Harris was introduced to Crowley by artist friend and London socialite Greta Valentine. They were all mutual friends of Clifford Bax, former co editor of the literary and art magazine The Golden Hind.
Harris was a Co-Mason and no stranger to esoteric subjects and ritual work, but at the beginning of the project she was a complete magical novice and by no means a tarot expert. Nonetheless, she said she felt impelled by her Holy Guardian Angel to create images that most accurately conveyed the deepest magical and spiritual meaning of each card. She thoroughly aquainted herself with the traditional tarot images and the descriptions found in The Equinox. She worked tirelessly from Crowley’s sketches and notes, and thought nothing of repainting a single card as many as eight times to satisfy his demands.
Crowley, displaying an uncharacteristic level of gracious candor, readily admitted that Harris’s genius forced him to apprehend each card as an individual masterpiece, and that her energy, not his, was the impetus that saw the enormous undertaking through to completion. It was truly a dynamic partnership of two brilliant and intensely motivated artists.
Lady Harris exhibited the paintings on at least three occasions; first in June 1941 at the Randolph Hotel in Oxford, then again in July 1942 at the Berkeley Galleries on Davis Street, London, and in August 1942 at the Royal Society of Painters in Water Colours on Conduit Street,London. At Harris’s insistence, Crowley was not in attendance, nor does his name appear anywhere in the program essays.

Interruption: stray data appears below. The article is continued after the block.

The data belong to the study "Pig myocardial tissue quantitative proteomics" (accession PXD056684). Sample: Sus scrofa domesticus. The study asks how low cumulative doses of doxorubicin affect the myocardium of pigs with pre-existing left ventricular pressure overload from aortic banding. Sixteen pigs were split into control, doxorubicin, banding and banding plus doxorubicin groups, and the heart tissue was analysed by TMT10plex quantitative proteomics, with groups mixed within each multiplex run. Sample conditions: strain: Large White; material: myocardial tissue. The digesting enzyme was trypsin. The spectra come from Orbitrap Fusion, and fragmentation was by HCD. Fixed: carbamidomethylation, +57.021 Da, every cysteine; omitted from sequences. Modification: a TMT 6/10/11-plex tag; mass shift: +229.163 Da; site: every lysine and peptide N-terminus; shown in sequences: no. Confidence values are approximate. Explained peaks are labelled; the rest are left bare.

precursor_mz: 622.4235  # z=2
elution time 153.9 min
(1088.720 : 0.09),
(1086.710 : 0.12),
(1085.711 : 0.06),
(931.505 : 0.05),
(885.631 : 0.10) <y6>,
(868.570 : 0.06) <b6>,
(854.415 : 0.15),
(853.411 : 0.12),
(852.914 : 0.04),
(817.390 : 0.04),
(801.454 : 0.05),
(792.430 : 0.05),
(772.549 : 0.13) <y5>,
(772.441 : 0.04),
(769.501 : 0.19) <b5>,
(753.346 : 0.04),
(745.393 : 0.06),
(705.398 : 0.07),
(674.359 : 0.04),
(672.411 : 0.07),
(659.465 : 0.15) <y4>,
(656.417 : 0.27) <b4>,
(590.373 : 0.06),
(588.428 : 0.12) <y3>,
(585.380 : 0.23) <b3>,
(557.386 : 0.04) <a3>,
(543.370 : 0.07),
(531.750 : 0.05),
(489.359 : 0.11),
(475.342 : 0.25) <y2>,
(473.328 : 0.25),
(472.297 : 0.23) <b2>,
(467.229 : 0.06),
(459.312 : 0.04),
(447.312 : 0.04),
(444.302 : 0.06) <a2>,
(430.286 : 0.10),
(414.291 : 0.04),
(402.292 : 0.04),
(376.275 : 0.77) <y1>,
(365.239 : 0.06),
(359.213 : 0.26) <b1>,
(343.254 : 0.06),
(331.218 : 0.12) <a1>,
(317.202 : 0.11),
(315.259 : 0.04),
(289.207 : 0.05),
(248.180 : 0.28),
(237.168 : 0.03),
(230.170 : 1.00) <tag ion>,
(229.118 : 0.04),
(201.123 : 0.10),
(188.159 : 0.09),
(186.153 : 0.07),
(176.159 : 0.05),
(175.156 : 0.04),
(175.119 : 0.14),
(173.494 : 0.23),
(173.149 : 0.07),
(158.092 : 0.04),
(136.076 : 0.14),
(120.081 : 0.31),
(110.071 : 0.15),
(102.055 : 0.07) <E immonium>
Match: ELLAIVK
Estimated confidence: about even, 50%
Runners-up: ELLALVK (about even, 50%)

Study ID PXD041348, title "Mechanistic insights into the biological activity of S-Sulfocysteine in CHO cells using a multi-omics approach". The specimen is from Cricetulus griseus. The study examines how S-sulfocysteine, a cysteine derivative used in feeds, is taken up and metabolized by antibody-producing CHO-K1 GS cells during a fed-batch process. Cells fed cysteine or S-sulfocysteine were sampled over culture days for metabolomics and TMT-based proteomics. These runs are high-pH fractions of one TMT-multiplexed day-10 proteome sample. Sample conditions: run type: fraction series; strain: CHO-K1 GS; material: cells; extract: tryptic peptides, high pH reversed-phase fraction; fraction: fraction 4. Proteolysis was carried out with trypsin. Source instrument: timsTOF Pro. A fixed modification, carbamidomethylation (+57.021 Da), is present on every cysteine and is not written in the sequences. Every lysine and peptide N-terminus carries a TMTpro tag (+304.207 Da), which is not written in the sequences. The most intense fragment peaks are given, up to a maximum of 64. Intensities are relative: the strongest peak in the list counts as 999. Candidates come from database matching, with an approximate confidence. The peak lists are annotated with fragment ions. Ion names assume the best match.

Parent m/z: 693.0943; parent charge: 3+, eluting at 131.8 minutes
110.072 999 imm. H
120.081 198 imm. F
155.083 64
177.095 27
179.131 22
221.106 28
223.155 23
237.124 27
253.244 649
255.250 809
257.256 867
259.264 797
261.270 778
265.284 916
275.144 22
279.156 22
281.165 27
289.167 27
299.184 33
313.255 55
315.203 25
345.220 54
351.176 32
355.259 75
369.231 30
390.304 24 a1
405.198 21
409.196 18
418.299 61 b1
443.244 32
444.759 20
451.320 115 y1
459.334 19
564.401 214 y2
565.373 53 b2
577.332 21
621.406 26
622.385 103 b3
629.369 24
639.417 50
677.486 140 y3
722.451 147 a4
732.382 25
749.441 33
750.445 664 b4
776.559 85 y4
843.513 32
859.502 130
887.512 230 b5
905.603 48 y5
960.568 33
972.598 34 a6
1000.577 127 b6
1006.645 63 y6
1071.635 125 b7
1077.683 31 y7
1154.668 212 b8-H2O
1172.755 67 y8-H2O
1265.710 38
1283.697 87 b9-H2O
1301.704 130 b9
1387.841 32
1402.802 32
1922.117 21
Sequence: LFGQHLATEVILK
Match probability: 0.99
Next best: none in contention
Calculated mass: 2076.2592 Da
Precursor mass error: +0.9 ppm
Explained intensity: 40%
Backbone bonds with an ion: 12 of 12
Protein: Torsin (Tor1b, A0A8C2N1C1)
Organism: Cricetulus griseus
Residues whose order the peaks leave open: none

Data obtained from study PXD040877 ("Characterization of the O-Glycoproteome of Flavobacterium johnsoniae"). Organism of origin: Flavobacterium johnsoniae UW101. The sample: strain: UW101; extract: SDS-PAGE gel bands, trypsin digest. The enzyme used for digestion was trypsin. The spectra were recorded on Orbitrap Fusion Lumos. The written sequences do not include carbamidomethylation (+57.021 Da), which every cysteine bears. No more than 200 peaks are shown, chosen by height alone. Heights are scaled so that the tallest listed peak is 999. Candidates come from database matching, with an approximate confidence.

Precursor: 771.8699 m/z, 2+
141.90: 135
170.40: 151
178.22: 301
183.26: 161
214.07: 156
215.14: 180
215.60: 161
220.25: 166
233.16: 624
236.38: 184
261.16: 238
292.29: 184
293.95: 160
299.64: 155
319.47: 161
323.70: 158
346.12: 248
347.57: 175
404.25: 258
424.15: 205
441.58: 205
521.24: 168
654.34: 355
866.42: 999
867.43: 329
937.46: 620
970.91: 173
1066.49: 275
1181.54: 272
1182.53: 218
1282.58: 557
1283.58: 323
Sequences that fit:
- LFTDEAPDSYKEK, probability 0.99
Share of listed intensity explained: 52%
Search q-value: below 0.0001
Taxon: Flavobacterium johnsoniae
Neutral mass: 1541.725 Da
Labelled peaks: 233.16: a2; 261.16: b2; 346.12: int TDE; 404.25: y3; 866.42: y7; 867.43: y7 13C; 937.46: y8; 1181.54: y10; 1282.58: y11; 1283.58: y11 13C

In 1944, Crowley published the first edition of The Book of Thoth, the textbook the card were to illuminate. Assisting him financially with this project and several others was a young American soldier, Lieutenant Grady L. McMurtry, a member of Crowley’s magical order, Ordo Templi Orientis. In 1969, he would also be instrumental in arranging to have the seventy-eight paintings photographed and published as a deck of tarot cards.
McMurtry was the only person I have ever talked to who actually met Lady Harris. He first met her at Crowley’s flat at 93 Jermyn Street, Piccadilly. Shortly afterward, Crowley moved out of the city to Buckinghamshire. McMurtry and Harris would meet once again at her home in London. It was a brief encounter, but his description of the event (which I heard him recount at least a half-dozen times) is such a charming peek at Harris’s character and so indicative of the milieu of the times that I cannot resist attempting to retell it here. I hope Crowley biographers will forgive if my recollection of McMurtry’s oft-told story differs with their understanding of objective history.
It was late May 1944, less than two weeks before he would be part of the D-Day Normandy invasion. Lieutenant McMurtry visited Crowley at his home at the Bell Inn in Aston Clinton in Buckinghamshire. Because McMurtry had access to a jeep and petrol, Crowley asked him if he could deliver some papers to Lady Harris in London. Excited at the thought of seeing Harris again, he readily agreed.